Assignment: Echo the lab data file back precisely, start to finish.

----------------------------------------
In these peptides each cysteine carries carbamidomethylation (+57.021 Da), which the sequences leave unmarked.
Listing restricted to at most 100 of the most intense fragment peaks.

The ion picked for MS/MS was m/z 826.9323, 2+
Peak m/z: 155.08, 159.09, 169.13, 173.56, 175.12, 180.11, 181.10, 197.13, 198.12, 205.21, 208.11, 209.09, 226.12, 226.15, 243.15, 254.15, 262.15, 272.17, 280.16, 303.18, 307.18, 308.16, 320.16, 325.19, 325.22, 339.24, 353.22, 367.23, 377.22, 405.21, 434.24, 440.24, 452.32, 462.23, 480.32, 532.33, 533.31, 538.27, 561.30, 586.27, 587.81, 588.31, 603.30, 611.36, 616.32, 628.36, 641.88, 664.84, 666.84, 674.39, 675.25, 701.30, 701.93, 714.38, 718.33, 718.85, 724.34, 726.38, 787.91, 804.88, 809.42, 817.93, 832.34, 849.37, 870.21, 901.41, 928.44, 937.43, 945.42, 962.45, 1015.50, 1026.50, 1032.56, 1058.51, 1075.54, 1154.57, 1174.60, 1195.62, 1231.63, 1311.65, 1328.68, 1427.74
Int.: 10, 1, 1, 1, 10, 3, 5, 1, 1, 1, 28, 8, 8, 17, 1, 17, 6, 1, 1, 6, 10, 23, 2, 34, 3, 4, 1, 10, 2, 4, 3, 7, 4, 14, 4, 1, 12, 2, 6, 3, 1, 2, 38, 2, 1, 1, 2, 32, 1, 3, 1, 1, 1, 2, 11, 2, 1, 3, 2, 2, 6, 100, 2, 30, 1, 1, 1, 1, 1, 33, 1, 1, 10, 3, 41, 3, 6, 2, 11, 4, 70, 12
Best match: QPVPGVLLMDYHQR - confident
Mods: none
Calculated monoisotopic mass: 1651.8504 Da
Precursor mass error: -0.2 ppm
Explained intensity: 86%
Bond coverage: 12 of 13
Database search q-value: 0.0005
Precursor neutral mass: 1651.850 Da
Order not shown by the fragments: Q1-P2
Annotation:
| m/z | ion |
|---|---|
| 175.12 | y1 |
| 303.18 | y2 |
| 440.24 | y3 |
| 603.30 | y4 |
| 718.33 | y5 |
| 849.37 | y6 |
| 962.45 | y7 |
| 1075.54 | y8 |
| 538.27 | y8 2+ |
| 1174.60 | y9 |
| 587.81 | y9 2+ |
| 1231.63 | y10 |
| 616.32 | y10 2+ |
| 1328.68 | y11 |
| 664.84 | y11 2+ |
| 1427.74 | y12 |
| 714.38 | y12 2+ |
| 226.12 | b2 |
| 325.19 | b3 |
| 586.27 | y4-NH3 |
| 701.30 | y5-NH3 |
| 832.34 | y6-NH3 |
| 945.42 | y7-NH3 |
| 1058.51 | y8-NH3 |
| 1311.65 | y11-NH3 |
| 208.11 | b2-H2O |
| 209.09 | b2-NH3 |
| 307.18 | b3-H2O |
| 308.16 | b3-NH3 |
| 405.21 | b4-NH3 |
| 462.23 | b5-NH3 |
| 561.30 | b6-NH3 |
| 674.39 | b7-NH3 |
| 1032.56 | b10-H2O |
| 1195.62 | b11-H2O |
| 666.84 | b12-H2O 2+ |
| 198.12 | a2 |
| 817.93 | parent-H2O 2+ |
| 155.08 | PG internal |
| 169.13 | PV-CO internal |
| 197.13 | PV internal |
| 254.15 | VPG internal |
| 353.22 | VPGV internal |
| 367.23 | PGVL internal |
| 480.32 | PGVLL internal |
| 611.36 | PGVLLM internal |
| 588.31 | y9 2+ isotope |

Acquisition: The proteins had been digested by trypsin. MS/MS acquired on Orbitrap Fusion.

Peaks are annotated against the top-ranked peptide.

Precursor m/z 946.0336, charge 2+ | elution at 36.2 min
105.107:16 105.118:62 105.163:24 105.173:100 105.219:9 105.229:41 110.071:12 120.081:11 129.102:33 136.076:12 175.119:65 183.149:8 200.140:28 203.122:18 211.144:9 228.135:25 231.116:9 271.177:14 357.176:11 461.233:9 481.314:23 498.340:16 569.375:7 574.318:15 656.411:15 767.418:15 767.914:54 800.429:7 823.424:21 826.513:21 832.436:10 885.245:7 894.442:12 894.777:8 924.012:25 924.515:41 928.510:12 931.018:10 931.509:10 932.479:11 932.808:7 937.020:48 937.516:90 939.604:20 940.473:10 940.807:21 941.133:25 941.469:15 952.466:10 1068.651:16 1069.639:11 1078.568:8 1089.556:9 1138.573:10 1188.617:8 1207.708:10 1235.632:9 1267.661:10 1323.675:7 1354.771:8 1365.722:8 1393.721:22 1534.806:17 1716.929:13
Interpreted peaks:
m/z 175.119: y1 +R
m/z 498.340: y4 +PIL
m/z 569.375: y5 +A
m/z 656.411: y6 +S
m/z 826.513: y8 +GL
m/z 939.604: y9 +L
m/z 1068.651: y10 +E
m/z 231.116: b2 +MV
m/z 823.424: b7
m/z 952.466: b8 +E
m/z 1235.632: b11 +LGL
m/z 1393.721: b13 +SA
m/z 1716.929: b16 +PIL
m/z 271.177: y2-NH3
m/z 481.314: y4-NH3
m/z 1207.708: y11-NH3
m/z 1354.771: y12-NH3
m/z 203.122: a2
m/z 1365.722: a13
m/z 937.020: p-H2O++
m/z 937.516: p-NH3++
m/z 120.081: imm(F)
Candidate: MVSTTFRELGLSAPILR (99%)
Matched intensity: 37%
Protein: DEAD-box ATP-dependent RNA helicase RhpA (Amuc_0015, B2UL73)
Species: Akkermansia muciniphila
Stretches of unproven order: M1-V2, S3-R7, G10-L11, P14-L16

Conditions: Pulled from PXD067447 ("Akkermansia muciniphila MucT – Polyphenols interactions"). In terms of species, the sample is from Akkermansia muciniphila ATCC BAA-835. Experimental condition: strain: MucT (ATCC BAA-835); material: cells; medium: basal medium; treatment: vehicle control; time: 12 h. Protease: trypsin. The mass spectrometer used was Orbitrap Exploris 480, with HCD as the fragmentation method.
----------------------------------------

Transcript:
In these peptides each cysteine carries carbamidomethylation (+57.021 Da), which the sequences leave unmarked.
Listing restricted to at most 100 of the most intense fragment peaks.

The ion picked for MS/MS was m/z 826.9323, 2+
Peak m/z: 155.08, 159.09, 169.13, 173.56, 175.12, 180.11, 181.10, 197.13, 198.12, 205.21, 208.11, 209.09, 226.12, 226.15, 243.15, 254.15, 262.15, 272.17, 280.16, 303.18, 307.18, 308.16, 320.16, 325.19, 325.22, 339.24, 353.22, 367.23, 377.22, 405.21, 434.24, 440.24, 452.32, 462.23, 480.32, 532.33, 533.31, 538.27, 561.30, 586.27, 587.81, 588.31, 603.30, 611.36, 616.32, 628.36, 641.88, 664.84, 666.84, 674.39, 675.25, 701.30, 701.93, 714.38, 718.33, 718.85, 724.34, 726.38, 787.91, 804.88, 809.42, 817.93, 832.34, 849.37, 870.21, 901.41, 928.44, 937.43, 945.42, 962.45, 1015.50, 1026.50, 1032.56, 1058.51, 1075.54, 1154.57, 1174.60, 1195.62, 1231.63, 1311.65, 1328.68, 1427.74
Int.: 10, 1, 1, 1, 10, 3, 5, 1, 1, 1, 28, 8, 8, 17, 1, 17, 6, 1, 1, 6, 10, 23, 2, 34, 3, 4, 1, 10, 2, 4, 3, 7, 4, 14, 4, 1, 12, 2, 6, 3, 1, 2, 38, 2, 1, 1, 2, 32, 1, 3, 1, 1, 1, 2, 11, 2, 1, 3, 2, 2, 6, 100, 2, 30, 1, 1, 1, 1, 1, 33, 1, 1, 10, 3, 41, 3, 6, 2, 11, 4, 70, 12
Best match: QPVPGVLLMDYHQR - confident
Mods: none
Calculated monoisotopic mass: 1651.8504 Da
Precursor mass error: -0.2 ppm
Explained intensity: 86%
Bond coverage: 12 of 13
Database search q-value: 0.0005
Precursor neutral mass: 1651.850 Da
Order not shown by the fragments: Q1-P2
Annotation:
| m/z | ion |
|---|---|
| 175.12 | y1 |
| 303.18 | y2 |
| 440.24 | y3 |
| 603.30 | y4 |
| 718.33 | y5 |
| 849.37 | y6 |
| 962.45 | y7 |
| 1075.54 | y8 |
| 538.27 | y8 2+ |
| 1174.60 | y9 |
| 587.81 | y9 2+ |
| 1231.63 | y10 |
| 616.32 | y10 2+ |
| 1328.68 | y11 |
| 664.84 | y11 2+ |
| 1427.74 | y12 |
| 714.38 | y12 2+ |
| 226.12 | b2 |
| 325.19 | b3 |
| 586.27 | y4-NH3 |
| 701.30 | y5-NH3 |
| 832.34 | y6-NH3 |
| 945.42 | y7-NH3 |
| 1058.51 | y8-NH3 |
| 1311.65 | y11-NH3 |
| 208.11 | b2-H2O |
| 209.09 | b2-NH3 |
| 307.18 | b3-H2O |
| 308.16 | b3-NH3 |
| 405.21 | b4-NH3 |
| 462.23 | b5-NH3 |
| 561.30 | b6-NH3 |
| 674.39 | b7-NH3 |
| 1032.56 | b10-H2O |
| 1195.62 | b11-H2O |
| 666.84 | b12-H2O 2+ |
| 198.12 | a2 |
| 817.93 | parent-H2O 2+ |
| 155.08 | PG internal |
| 169.13 | PV-CO internal |
| 197.13 | PV internal |
| 254.15 | VPG internal |
| 353.22 | VPGV internal |
| 367.23 | PGVL internal |
| 480.32 | PGVLL internal |
| 611.36 | PGVLLM internal |
| 588.31 | y9 2+ isotope |

Acquisition: The proteins had been digested by trypsin. MS/MS acquired on Orbitrap Fusion.

Peaks are annotated against the top-ranked peptide.

Precursor m/z 946.0336, charge 2+ | elution at 36.2 min
105.107:16 105.118:62 105.163:24 105.173:100 105.219:9 105.229:41 110.071:12 120.081:11 129.102:33 136.076:12 175.119:65 183.149:8 200.140:28 203.122:18 211.144:9 228.135:25 231.116:9 271.177:14 357.176:11 461.233:9 481.314:23 498.340:16 569.375:7 574.318:15 656.411:15 767.418:15 767.914:54 800.429:7 823.424:21 826.513:21 832.436:10 885.245:7 894.442:12 894.777:8 924.012:25 924.515:41 928.510:12 931.018:10 931.509:10 932.479:11 932.808:7 937.020:48 937.516:90 939.604:20 940.473:10 940.807:21 941.133:25 941.469:15 952.466:10 1068.651:16 1069.639:11 1078.568:8 1089.556:9 1138.573:10 1188.617:8 1207.708:10 1235.632:9 1267.661:10 1323.675:7 1354.771:8 1365.722:8 1393.721:22 1534.806:17 1716.929:13
Interpreted peaks:
m/z 175.119: y1 +R
m/z 498.340: y4 +PIL
m/z 569.375: y5 +A
m/z 656.411: y6 +S
m/z 826.513: y8 +GL
m/z 939.604: y9 +L
m/z 1068.651: y10 +E
m/z 231.116: b2 +MV
m/z 823.424: b7
m/z 952.466: b8 +E
m/z 1235.632: b11 +LGL
m/z 1393.721: b13 +SA
m/z 1716.929: b16 +PIL
m/z 271.177: y2-NH3
m/z 481.314: y4-NH3
m/z 1207.708: y11-NH3
m/z 1354.771: y12-NH3
m/z 203.122: a2
m/z 1365.722: a13
m/z 937.020: p-H2O++
m/z 937.516: p-NH3++
m/z 120.081: imm(F)
Candidate: MVSTTFRELGLSAPILR (99%)
Matched intensity: 37%
Protein: DEAD-box ATP-dependent RNA helicase RhpA (Amuc_0015, B2UL73)
Species: Akkermansia muciniphila
Stretches of unproven order: M1-V2, S3-R7, G10-L11, P14-L16

Conditions: Pulled from PXD067447 ("Akkermansia muciniphila MucT – Polyphenols interactions"). In terms of species, the sample is from Akkermansia muciniphila ATCC BAA-835. Experimental condition: strain: MucT (ATCC BAA-835); material: cells; medium: basal medium; treatment: vehicle control; time: 12 h. Protease: trypsin. The mass spectrometer used was Orbitrap Exploris 480, with HCD as the fragmentation method.